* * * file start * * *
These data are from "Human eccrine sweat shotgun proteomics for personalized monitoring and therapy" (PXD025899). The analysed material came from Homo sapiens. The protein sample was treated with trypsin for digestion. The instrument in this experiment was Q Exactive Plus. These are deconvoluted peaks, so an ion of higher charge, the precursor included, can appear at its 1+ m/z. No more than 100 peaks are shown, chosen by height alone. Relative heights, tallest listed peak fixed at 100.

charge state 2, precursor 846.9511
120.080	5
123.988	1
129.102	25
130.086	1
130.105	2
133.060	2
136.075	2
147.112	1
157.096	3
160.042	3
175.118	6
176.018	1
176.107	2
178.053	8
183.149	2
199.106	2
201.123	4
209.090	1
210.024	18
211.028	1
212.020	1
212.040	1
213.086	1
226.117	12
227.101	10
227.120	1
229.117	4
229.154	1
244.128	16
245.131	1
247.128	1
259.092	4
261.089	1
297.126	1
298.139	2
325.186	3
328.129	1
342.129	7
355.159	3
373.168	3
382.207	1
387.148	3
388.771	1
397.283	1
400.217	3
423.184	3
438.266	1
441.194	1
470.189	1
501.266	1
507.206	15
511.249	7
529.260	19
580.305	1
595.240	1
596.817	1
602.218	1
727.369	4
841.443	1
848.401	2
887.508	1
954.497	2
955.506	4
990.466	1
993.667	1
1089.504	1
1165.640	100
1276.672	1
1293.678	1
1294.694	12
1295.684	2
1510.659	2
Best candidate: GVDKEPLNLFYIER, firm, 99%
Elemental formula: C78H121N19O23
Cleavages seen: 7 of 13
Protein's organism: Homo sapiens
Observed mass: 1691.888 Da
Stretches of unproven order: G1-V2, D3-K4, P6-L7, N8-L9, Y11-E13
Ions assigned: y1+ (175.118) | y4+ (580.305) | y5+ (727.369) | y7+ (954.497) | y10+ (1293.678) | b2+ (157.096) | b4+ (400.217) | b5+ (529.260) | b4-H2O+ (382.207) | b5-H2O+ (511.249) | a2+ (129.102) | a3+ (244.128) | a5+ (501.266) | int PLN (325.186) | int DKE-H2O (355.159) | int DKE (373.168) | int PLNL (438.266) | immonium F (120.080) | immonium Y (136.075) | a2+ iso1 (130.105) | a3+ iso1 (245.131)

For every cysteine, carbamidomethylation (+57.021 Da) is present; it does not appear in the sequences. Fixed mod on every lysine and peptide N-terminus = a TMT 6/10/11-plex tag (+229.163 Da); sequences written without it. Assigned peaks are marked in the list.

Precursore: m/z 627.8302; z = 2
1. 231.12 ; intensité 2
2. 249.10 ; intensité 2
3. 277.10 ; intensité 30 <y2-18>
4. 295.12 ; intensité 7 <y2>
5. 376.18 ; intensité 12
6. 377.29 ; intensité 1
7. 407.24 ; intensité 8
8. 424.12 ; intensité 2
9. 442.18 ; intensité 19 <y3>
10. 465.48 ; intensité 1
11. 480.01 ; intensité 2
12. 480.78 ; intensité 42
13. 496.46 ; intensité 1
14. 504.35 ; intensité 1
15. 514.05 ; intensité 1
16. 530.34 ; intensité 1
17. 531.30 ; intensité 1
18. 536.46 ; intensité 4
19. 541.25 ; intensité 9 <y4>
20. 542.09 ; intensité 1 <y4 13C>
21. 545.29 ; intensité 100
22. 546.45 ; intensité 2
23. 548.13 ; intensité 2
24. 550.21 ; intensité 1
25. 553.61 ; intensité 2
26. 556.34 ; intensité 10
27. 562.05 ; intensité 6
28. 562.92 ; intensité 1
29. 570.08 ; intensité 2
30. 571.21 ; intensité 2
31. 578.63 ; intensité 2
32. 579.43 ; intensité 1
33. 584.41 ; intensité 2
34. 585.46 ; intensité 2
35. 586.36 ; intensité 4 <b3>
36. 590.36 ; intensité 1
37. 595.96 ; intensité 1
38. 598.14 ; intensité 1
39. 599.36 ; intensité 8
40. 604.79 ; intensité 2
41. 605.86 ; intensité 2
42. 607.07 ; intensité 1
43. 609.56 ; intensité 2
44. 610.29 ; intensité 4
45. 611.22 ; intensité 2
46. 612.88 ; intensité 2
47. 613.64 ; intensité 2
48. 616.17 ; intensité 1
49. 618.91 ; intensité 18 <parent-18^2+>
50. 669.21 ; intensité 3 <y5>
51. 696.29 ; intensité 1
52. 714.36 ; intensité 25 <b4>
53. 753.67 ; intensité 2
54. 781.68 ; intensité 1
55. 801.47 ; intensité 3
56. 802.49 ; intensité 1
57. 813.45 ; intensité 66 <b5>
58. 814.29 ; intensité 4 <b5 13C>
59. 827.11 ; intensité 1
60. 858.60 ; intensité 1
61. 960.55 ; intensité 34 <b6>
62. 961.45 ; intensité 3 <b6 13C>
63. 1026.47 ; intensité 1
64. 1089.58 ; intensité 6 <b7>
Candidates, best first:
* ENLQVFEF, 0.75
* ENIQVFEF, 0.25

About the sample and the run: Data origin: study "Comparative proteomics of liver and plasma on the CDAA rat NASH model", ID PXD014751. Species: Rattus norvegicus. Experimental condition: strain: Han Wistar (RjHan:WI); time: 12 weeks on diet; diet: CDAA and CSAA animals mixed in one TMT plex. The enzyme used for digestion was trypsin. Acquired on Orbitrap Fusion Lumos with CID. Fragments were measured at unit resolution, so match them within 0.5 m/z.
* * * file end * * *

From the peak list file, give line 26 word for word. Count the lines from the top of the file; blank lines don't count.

226.117	12